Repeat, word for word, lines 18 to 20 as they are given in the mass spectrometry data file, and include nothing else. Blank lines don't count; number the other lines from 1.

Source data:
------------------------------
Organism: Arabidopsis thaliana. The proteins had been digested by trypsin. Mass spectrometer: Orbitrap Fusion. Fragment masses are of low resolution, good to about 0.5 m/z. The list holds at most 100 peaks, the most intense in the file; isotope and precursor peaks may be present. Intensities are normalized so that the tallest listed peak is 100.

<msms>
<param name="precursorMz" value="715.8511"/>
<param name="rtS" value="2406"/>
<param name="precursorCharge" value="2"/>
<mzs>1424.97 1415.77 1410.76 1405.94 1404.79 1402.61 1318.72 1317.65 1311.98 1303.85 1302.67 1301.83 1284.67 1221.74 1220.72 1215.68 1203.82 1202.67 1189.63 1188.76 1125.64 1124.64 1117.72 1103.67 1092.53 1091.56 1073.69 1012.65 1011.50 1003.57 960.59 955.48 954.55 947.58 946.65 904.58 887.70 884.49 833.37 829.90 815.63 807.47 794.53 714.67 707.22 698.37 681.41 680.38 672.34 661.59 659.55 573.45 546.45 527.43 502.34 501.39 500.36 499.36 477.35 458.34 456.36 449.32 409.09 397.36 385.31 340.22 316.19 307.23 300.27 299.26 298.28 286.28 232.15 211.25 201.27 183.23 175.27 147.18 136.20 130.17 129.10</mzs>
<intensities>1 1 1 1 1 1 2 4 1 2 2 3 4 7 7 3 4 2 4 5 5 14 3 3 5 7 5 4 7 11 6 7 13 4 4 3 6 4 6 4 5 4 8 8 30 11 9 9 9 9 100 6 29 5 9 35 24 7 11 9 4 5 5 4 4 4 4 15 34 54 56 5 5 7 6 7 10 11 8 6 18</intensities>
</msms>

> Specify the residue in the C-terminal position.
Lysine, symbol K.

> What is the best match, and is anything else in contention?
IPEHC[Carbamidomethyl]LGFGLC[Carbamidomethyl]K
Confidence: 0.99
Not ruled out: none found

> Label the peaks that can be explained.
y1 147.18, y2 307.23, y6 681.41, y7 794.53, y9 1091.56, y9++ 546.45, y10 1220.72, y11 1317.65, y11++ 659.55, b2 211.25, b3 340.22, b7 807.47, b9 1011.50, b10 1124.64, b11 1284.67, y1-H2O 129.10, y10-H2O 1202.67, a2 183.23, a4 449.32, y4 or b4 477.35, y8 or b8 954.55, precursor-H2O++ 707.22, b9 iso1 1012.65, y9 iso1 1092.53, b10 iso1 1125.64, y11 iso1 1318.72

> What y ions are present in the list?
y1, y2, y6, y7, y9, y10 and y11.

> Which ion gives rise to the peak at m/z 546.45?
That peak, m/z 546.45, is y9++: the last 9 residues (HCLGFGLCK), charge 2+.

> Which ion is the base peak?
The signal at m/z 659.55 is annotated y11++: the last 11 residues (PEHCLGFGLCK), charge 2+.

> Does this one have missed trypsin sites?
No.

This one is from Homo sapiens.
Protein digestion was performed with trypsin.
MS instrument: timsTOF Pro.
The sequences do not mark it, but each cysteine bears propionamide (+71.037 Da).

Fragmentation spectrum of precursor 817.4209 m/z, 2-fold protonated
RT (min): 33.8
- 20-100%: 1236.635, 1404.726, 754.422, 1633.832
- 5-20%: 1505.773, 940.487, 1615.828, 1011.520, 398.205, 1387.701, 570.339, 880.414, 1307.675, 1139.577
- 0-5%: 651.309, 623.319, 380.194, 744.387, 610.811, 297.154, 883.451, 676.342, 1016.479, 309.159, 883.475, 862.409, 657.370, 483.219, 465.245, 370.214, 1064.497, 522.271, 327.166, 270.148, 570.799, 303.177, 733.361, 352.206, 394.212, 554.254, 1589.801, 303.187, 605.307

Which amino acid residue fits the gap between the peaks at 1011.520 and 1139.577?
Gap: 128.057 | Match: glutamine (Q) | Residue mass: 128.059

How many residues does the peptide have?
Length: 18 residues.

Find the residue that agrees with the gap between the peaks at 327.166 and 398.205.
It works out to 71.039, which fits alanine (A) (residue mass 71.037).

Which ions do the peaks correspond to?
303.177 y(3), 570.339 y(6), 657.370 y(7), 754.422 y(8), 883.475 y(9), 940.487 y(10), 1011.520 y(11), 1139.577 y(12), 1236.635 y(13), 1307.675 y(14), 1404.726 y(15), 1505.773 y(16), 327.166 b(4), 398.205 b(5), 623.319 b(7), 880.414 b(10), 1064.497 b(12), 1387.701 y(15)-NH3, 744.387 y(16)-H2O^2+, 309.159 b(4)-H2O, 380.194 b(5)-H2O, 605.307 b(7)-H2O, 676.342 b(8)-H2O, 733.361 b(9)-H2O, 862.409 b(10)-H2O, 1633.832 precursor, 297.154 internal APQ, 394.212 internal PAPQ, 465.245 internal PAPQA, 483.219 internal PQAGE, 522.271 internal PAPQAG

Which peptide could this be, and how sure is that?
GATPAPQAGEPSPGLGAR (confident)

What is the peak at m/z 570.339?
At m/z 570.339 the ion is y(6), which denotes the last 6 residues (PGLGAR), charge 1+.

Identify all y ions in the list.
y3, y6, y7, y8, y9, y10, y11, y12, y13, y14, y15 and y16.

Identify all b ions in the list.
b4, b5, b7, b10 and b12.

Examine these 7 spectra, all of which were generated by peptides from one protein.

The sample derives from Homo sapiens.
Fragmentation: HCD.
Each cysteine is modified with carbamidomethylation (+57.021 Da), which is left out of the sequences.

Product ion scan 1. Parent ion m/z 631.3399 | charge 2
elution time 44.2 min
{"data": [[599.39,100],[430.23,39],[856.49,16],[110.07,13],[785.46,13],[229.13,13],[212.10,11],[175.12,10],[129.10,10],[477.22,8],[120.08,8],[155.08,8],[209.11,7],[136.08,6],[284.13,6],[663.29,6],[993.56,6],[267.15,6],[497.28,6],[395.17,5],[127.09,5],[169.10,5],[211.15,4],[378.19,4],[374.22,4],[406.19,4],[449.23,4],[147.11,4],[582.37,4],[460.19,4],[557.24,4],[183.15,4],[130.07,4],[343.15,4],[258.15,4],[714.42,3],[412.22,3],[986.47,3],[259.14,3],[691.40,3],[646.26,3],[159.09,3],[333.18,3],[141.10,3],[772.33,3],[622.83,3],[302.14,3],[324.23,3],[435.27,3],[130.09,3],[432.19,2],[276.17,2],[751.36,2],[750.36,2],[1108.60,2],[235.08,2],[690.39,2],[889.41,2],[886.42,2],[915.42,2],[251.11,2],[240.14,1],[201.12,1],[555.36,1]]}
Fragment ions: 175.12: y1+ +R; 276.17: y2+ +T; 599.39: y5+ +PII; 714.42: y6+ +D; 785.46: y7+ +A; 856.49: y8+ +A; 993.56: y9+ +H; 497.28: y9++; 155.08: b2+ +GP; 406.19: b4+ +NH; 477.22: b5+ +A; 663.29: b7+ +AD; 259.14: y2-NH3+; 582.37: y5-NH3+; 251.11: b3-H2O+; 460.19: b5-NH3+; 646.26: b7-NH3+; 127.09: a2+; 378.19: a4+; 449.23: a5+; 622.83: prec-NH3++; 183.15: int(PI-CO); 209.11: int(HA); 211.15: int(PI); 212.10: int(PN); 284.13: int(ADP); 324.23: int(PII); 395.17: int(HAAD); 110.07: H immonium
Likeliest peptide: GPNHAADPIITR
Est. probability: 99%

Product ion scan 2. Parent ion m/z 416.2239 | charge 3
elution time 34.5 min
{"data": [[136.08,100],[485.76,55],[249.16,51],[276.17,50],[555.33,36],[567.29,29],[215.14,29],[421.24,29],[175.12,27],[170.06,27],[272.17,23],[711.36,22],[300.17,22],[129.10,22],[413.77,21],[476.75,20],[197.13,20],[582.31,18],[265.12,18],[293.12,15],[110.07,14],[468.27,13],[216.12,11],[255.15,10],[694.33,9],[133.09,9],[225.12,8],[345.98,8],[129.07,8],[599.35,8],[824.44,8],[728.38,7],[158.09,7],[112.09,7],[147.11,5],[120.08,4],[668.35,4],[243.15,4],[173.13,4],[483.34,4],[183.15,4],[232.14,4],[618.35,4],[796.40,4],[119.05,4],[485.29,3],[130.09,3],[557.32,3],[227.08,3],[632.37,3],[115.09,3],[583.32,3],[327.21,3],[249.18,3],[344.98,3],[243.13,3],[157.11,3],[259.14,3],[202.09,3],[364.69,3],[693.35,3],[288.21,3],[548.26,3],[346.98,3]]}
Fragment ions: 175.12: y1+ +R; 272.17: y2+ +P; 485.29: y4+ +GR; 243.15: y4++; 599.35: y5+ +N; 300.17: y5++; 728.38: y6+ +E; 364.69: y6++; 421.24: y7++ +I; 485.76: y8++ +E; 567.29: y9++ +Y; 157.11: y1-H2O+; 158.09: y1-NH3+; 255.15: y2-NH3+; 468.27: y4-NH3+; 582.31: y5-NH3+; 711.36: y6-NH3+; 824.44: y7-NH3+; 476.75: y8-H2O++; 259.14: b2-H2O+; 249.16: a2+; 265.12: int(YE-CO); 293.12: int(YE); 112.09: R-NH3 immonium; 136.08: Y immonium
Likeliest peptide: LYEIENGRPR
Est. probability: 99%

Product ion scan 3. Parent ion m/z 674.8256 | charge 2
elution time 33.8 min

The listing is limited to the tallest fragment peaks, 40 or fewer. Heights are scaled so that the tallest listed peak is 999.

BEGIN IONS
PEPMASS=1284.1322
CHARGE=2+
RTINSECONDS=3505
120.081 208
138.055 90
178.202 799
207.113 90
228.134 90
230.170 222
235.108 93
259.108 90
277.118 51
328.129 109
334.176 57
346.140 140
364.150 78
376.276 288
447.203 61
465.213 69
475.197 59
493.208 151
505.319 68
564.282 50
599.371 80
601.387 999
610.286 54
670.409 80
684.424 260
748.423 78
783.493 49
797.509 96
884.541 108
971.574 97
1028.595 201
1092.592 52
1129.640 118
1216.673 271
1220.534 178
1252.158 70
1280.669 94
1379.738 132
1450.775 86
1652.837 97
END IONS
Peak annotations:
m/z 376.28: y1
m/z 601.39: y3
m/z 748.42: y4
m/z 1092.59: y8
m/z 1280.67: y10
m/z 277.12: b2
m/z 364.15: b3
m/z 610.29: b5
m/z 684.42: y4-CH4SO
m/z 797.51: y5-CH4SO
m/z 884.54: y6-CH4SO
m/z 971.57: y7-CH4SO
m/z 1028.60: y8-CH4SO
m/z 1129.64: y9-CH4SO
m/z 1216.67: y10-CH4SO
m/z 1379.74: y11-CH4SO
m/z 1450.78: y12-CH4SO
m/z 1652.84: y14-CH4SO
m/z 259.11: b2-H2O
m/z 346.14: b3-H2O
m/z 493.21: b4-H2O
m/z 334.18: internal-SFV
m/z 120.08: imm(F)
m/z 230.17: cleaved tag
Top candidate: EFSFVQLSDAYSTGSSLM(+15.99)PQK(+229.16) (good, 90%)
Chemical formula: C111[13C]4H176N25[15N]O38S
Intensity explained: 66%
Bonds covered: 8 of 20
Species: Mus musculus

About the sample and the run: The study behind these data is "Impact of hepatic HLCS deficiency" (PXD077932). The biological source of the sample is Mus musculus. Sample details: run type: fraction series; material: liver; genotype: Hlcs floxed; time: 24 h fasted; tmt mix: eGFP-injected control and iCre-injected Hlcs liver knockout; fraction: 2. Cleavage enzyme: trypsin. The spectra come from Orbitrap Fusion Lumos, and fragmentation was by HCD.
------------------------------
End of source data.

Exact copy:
y1, y2, y6, y7, y9, y10 and y11.

> Which ion gives rise to the peak at m/z 546.45?
That peak, m/z 546.45, is y9++: the last 9 residues (HCLGFGLCK), charge 2+.